Covering weddings of different cultures can be tricky if you don't know what to expect or what's expected of you.
For instance, at a Jewish Orthodox wedding, it's important to remember that modesty is the key. The bride's dress will cover her neck and her arms past her elbows. Posing the women in the wedding party is done with hand signals without touching them. Positioning couples with space between them is very common. The man and woman will be separated to different degrees for the entire evening.
The Jewish wedding is divided into five parts: portrait sessions before the reception, the reception, the chuppah, after the chuppah, and dinner/dancing.
Portrait Sessions Before the Reception
I start two to three hours before the reception. First I photograph the bride and her immediate family for about 90 minutes. Then I photograph the groom and his family. This session is usually done in the hall, though sometimes the photographs are taken at the home of the bride or at a park nearby. "Getting dressed" pictures are not taken.
The actual wedding begins with the bride being escorted to her "throne" by her mother and mother-in-law. The groom is escorted to a different location surrounded by his male family members and friends. Must-have shots include the bride walking into the reception with the mothers, family and friends around the bride's chair, the men signing the marriage documents, the reading of one of these documents, and breaking the plate. After the signing of the final marriage document, the groom and the fathers will go to the bride, and the groom will put a veil over the bride's face. The fathers will then bless her. The procession is also a must to be photographed.
The groom goes to a private room and puts on a "kittle" (a white garment). The fathers then bless him. All are must-have shots. The groom is escorted to the chuppah by his parents or just by the fathers. The bride is also escorted. If there is a procession, it is usually the siblings and grandparents. Rarely are there bridesmaids or groomsmen.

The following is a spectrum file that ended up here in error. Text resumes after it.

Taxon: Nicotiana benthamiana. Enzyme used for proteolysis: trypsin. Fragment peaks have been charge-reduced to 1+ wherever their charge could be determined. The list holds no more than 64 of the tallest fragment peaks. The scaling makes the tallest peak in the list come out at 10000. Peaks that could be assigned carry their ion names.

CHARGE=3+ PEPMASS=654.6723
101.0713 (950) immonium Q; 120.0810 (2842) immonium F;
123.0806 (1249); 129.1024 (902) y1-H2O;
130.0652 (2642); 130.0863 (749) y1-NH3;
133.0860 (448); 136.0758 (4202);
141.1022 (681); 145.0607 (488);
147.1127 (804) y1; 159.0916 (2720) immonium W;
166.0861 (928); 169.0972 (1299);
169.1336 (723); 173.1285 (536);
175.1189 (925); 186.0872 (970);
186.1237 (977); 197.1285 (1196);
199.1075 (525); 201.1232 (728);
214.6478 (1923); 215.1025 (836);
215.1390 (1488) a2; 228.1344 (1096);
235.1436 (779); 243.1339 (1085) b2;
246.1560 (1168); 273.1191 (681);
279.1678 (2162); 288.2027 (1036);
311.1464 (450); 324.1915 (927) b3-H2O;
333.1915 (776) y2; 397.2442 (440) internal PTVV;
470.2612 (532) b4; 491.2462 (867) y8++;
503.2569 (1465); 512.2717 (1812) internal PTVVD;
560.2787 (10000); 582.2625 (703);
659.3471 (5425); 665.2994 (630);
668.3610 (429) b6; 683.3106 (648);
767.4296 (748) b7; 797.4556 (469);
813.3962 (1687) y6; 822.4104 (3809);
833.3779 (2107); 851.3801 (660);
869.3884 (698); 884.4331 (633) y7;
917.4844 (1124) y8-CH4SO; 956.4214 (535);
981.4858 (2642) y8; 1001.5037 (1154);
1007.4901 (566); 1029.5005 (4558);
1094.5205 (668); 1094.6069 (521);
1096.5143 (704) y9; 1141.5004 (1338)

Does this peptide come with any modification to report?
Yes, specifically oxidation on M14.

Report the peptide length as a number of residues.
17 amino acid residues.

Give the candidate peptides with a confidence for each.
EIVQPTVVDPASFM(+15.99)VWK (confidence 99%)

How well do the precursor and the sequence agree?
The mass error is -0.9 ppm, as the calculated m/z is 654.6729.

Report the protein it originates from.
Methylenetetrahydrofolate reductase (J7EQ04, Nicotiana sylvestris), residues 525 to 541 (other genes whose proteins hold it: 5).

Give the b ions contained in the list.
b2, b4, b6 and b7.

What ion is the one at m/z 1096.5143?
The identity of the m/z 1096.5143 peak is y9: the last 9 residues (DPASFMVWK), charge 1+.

About 15 people are given honors during the service, all of whom must be photographed. The photographer stands under the chuppah with everybody. The wedding ceremony is not a pageant were everything is choreographed for people to see. It is a legal service that the bride and groom want photographed.
After the Chuppah
During this photo session, which is usually in the hall, the bride and groom will be photographed together. They will also be photographed with their intermediate and extended families. One hour is the usual allotted time. The photography is fast, with a lot of groupings and people. I have photographed groups of more than 100 people, and sometimes several groups of more than 50.
I always ask the bride and groom if they are going to touch each other for the portraits. Sometimes the portraits look like the painting American Gothic. Sometimes they let me create a portrait with the impression of touching. And then there are times when the bride and groom will touch. Modest touching pictures sell. Some people in the wedding party may want to buy a nontouching image, so I will always take some of those poses. Kissing pictures are not usually purchased.
Dinner and Dancing
During the dancing, the men are on one side of the divided hall and the women are on the other. I place a ladder at the divider. From this vantage point, I can see both dancing circles. The bride and groom will dance in the middle of their respective circles. Must photos are of the bride and groom dancing with their parents, siblings, and close friends.
After the first dance, the bride and groom wash their hands and make a blessing over the challah (bread). These are must-have shots. As a rule, I do not photograph tables; this is a job for a second photographer. The break between the first and second dance is also my break (you can also usually expect a meal from the caterer). The second dance is a photojournalistic activity. At the end of the dancing, there is the blessing after the meal, with seven honored people saying special blessings.
These and the goodbye picture are musts. Most weddings last eight to nine hours.
Knowing what to expect will make the photo sessions run smoother and ensure your clients' satisfaction.
Yaakov Rosenthal has run his own studio since 1997. He specializes in a wide range of Jewish Orthodox weddings. He is based in Brooklyn, New York, and has photographed weddings in more than 30 cities nationwide. His style is natural, classic, and emotional.